Record number of oil and gas firms go bust as renewable energy revolution begins to bite
The world’s largest private power production company warns the sector that renewables could drive the oil price as low as $10 a barrel
A record number of oil and gas companies became insolvent last year, according to a new study which environmentalists said highlighted the need for the UK to prepare for the move to a low-carbon economy.
They warned that the loss of jobs in the sector when it becomes clear that fossil fuels can no longer be burned because of the effect on global warming would lead to “desolate communities” unless people were retrained to work in the “new industries of the 21st century”.
The study by accountancy firm Moore Stephens found 16 oil and gas companies went insolvent last year, compared to none at all in 2012.
After oil prices fell from about $120 a barrel to under $50 for most of the past year, smaller firms in the sector were unable to cope, Moore Stephens found.
Jeremy Willmont, who carried out the research, said: “The collapse of the price of oil has stretched many UK independents to breaking point.
“The last 15 years has seen a large increase in the number of UK oil and gas independents exploring and producing everywhere from Iraq to the Falkland Islands.
“Unless there is a consistent upward trend in the oil price, conditions will remain tough for many of those and insolvencies may continue.”.
His report said North Sea oil producers were facing more “headwinds” because of the need to decommission a number of offshore rigs.
Dr Doug Parr, chief scientist at Greenpeace UK, warned the ultimate demise of the fossil fuel industry would create “desolate communities” unless the Government took steps to help the country move to a low-carbon economy.
“As the warnings from climate science get stronger, now is the time to realise – as a utility chief recently warned – that the future is not in fossil fuels,” Dr Parr said.
“It’s also time for Government to recognise that we should not leave the workers stranded, but provide opportunities in the new industries of the 21st century.”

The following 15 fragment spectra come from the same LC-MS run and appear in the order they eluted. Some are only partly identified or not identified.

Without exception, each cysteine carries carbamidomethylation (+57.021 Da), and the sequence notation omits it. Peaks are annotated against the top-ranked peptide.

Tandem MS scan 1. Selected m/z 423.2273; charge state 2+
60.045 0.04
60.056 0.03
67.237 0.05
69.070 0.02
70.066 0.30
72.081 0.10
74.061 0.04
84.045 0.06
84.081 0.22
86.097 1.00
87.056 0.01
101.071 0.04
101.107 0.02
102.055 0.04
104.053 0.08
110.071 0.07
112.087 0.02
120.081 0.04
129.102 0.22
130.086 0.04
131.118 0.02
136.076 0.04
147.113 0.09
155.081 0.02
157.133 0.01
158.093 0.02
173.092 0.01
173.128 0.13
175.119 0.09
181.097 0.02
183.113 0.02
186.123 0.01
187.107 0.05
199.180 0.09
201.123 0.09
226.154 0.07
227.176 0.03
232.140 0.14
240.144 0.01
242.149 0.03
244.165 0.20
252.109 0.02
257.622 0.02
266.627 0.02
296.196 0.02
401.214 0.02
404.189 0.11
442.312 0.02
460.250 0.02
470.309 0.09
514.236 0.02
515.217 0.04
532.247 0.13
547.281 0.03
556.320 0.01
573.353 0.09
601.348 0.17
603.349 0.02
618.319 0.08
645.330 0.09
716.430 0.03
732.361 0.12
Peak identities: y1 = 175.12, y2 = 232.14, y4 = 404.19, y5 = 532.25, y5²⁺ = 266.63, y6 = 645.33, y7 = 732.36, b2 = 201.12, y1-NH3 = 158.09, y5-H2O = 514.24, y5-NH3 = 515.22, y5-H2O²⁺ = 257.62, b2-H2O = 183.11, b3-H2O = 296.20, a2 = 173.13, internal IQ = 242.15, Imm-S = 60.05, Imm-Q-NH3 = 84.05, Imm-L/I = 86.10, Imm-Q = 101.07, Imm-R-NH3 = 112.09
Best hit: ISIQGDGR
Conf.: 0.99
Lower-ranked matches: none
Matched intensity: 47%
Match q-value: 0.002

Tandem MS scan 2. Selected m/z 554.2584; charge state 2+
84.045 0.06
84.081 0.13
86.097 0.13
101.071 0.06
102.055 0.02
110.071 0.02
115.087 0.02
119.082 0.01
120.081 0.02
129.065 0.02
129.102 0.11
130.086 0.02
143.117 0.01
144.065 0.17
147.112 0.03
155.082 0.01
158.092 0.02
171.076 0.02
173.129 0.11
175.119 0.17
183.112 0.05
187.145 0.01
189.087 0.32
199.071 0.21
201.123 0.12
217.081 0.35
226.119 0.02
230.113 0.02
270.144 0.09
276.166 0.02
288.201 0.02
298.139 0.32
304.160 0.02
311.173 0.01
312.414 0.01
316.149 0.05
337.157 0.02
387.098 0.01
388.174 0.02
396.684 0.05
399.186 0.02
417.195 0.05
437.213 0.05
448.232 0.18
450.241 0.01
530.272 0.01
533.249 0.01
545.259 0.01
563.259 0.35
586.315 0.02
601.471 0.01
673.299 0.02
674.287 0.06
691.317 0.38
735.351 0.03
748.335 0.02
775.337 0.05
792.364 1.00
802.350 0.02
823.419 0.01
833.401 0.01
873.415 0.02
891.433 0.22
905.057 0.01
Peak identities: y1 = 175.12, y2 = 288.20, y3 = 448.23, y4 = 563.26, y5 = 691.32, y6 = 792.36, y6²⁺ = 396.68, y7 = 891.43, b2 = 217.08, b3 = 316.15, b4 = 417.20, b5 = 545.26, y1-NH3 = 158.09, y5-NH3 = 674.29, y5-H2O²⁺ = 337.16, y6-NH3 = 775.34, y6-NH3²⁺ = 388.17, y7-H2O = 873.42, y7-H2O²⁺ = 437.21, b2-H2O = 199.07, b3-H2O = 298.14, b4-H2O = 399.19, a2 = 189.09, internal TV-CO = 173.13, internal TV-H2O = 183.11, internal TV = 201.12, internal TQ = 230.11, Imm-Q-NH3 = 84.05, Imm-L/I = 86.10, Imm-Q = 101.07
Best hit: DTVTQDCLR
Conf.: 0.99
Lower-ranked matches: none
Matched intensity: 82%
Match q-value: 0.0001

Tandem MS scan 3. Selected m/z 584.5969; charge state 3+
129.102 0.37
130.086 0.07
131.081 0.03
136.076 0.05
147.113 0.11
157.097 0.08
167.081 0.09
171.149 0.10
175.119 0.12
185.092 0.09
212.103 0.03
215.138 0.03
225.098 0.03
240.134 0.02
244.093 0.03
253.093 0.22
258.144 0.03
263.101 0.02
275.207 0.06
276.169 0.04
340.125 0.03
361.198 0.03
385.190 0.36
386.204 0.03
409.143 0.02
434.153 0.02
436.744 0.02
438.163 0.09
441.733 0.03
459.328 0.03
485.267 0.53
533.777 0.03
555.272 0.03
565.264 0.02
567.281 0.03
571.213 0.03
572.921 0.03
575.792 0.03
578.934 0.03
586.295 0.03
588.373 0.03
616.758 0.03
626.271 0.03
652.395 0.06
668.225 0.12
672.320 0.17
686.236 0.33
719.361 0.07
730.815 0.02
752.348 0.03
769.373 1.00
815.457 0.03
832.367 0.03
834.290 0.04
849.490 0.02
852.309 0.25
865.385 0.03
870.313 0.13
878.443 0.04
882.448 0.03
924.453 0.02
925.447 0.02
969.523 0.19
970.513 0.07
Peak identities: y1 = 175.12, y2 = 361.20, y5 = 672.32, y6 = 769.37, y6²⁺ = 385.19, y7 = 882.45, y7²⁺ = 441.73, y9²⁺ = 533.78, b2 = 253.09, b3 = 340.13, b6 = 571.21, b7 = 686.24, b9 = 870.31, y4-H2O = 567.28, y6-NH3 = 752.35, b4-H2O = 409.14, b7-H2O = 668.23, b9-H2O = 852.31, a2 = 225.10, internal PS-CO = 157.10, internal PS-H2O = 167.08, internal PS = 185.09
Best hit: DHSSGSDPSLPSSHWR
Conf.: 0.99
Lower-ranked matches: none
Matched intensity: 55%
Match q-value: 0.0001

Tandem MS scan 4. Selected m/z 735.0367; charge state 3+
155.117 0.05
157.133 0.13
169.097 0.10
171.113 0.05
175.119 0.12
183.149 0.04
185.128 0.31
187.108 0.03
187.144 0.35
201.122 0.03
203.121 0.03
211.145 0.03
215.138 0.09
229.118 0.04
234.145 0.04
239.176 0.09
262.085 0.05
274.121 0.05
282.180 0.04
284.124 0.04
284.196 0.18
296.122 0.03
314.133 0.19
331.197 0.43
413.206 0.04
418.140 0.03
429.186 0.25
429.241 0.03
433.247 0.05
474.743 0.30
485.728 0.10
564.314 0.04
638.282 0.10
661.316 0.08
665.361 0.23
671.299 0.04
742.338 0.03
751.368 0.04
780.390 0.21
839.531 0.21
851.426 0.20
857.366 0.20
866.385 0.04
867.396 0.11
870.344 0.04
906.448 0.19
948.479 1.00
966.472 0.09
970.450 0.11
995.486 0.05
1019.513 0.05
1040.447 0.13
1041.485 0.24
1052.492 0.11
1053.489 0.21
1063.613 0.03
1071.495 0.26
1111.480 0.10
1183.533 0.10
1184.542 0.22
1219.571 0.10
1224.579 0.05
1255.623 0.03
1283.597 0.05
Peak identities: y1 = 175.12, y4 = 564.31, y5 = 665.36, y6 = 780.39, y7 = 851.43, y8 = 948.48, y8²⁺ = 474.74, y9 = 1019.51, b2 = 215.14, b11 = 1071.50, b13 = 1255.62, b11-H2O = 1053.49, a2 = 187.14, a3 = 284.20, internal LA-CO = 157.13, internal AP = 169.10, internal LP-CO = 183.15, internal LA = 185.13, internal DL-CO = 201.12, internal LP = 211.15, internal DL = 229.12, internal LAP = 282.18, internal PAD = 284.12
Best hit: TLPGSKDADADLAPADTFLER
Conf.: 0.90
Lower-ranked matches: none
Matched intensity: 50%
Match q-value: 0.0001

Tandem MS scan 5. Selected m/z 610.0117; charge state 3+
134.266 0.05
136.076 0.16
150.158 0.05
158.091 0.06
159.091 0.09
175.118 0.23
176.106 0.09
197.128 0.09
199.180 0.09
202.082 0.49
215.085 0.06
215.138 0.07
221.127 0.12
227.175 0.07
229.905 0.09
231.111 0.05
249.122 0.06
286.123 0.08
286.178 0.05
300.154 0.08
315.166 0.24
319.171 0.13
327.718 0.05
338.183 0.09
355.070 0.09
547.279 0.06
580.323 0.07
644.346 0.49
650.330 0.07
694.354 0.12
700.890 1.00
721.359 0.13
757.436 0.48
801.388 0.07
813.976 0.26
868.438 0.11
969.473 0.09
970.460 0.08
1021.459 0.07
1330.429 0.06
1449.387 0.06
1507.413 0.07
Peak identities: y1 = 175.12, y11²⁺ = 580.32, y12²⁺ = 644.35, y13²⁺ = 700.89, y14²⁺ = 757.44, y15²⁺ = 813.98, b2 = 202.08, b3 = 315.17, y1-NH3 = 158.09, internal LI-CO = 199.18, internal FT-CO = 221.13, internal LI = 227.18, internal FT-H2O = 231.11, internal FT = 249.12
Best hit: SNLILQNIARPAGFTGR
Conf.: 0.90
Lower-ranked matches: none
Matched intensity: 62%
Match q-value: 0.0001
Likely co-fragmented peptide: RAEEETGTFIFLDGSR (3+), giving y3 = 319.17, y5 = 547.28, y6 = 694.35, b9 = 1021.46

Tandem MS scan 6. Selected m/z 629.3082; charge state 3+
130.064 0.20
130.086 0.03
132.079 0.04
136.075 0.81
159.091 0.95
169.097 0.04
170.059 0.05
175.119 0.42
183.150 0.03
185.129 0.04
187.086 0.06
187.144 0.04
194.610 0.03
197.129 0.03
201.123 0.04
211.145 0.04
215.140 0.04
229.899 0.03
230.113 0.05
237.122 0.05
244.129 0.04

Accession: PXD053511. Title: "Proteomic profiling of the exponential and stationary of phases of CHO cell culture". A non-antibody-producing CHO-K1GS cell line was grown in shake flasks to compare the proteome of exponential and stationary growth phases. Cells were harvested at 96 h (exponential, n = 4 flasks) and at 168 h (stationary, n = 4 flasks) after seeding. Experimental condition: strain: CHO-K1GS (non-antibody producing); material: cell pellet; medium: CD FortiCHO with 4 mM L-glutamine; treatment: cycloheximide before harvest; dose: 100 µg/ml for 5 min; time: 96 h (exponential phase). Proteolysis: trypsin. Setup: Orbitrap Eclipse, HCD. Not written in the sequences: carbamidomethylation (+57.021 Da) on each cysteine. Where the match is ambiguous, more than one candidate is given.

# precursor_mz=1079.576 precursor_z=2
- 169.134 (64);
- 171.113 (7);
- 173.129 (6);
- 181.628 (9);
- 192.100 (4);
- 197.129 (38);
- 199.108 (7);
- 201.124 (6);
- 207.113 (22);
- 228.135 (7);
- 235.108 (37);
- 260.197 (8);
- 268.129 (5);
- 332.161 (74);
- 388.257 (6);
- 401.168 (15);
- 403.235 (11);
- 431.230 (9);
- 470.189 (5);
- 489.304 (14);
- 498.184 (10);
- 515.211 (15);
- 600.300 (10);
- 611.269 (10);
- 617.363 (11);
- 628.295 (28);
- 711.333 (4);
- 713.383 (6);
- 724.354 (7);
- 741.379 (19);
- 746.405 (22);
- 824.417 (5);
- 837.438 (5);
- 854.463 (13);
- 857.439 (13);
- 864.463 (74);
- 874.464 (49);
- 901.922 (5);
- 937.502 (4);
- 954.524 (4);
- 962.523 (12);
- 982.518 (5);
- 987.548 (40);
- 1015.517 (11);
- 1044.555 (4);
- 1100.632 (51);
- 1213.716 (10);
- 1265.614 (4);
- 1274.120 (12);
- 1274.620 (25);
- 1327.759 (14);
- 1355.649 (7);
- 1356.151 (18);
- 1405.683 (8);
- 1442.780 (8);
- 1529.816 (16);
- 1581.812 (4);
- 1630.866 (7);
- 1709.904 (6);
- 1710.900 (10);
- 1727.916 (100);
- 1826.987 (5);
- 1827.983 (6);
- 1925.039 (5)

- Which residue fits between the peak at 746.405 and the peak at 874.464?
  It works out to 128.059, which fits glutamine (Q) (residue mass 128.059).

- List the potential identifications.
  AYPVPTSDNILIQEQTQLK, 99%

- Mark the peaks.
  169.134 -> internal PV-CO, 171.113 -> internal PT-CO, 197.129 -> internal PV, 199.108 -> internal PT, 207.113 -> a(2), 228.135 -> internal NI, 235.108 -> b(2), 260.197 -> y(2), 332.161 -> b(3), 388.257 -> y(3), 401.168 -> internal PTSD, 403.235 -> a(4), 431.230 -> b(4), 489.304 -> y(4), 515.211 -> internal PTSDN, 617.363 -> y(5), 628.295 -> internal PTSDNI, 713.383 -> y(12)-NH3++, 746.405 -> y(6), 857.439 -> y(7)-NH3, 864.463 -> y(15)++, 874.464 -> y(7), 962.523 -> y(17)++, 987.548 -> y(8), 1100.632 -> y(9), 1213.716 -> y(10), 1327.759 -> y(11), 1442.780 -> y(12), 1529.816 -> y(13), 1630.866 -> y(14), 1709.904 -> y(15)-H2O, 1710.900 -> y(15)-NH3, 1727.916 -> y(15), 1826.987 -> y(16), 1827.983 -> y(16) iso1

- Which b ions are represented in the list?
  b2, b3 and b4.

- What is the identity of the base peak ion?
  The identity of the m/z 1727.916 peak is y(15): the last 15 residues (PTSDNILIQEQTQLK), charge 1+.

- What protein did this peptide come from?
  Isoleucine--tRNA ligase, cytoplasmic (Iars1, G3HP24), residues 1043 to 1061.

The utility chief cited by Dr Parr is Thierry Lepercq, head of research at French energy company Engie, who recently told Bloomberg that the growth in renewable energy could push the cost of oil down to as low as $10 in less than 10 years.
“Even if oil demand continues to climb until 2025, its price could drop to $10 if markets anticipate a significant fall in demand,” he said.
Engie, the world’s largest private power production company, is increasingly investing in renewables and selling off coal-fired power stations and fossil fuel exploration rights.
The firm recently carried out research which found the Provence-Alpes-Cote d’Azur region, home to about five million people, could save 20 per cent on energy costs by 2030 by switching to 100 per cent renewable sources.
And Mr Lepercq added: “The promise of quasi-infinite and free energy is here.”
However Joseph Dutton, an associate research fellow with Exeter University’s Energy Policy Group, said fossil fuels would be around for some time to come.
“There’s a real battle between fossil fuels and renewables in power generation,” he said.
“But in terms of renewable transport, we are so far behind where we need to be to tackle climate change.
“In fuels and chemicals, I think fossil fuels are set to remain for the foreseeable future.”
And Mr Dutton said any oil and gas supplies held by the insolvent companies would have been taken over by larger companies.
“Their assets are being picked up by the bigger companies. It’s not as if they are falling out of the picture. The companies might be, but the oil and gas reserves are going to different companies,” he said.
“It may well be that what they hold will still be produced further down the line.”
“Whether this represents a shift away from fossil fuels to renewables is maybe too early to say.